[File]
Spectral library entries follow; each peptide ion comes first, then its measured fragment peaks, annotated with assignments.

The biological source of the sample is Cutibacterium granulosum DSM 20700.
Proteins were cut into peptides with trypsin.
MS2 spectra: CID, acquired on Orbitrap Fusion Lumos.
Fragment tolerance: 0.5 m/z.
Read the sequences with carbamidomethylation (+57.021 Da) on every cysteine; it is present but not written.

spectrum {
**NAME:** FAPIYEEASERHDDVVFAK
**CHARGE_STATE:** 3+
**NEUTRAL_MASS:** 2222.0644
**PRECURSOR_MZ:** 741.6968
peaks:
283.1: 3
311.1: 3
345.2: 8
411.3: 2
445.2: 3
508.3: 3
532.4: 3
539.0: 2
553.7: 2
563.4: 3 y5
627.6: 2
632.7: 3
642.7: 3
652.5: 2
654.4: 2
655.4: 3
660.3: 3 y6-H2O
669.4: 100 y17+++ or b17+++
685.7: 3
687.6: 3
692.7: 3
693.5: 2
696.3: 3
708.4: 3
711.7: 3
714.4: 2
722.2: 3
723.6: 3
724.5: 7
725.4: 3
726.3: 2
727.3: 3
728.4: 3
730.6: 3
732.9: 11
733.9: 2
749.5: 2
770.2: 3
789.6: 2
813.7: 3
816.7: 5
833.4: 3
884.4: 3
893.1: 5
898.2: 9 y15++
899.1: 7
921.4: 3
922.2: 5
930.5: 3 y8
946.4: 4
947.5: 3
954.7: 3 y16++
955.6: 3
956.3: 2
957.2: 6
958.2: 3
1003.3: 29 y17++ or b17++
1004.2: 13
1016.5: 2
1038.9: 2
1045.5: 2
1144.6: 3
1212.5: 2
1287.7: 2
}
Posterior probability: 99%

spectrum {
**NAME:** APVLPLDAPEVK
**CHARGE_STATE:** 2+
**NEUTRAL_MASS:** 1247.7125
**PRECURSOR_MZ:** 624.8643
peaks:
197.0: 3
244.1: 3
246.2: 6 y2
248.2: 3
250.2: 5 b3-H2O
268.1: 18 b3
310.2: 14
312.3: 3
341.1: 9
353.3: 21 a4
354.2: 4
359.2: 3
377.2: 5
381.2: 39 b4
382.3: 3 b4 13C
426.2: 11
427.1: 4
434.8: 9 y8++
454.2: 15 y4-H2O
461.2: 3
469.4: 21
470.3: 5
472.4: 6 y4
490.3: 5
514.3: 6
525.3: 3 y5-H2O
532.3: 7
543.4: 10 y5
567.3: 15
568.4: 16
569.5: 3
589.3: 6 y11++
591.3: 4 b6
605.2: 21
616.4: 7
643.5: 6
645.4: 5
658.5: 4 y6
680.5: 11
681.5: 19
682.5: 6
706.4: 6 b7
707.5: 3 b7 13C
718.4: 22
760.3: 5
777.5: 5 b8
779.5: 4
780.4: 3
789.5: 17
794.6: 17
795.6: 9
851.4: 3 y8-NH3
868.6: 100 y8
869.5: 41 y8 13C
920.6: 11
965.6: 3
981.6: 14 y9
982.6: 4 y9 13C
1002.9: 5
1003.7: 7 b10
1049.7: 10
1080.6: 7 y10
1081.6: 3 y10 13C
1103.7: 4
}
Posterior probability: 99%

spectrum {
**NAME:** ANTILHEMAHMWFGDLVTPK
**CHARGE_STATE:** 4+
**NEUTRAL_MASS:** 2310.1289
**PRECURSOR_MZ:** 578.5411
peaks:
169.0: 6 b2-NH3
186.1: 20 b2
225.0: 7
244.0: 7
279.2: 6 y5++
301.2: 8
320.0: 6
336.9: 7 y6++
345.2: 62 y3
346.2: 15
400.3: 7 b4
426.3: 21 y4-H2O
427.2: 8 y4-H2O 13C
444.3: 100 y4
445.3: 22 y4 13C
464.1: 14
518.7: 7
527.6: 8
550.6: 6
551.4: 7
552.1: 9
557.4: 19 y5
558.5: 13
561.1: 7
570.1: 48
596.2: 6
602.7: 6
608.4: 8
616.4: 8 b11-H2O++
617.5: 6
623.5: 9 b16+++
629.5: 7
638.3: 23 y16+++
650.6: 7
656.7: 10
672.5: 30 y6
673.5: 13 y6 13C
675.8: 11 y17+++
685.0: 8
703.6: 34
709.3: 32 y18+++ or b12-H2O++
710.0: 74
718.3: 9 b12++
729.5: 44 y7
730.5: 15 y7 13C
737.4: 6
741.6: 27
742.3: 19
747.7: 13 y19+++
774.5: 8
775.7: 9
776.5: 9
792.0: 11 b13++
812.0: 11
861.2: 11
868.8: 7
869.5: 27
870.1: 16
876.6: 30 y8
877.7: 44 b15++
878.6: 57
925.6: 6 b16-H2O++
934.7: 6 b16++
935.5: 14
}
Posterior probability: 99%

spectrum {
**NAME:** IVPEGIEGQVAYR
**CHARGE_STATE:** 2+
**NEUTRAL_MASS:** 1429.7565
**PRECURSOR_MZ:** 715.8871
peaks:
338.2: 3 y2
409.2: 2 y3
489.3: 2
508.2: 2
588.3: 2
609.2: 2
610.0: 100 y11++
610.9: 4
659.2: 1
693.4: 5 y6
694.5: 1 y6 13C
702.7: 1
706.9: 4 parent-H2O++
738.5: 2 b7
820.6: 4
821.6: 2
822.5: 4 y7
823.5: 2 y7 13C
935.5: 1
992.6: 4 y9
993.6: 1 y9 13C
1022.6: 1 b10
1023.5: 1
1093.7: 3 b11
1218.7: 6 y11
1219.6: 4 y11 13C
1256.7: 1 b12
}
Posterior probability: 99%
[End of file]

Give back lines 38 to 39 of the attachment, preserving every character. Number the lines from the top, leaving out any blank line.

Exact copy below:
714.4: 2
722.2: 3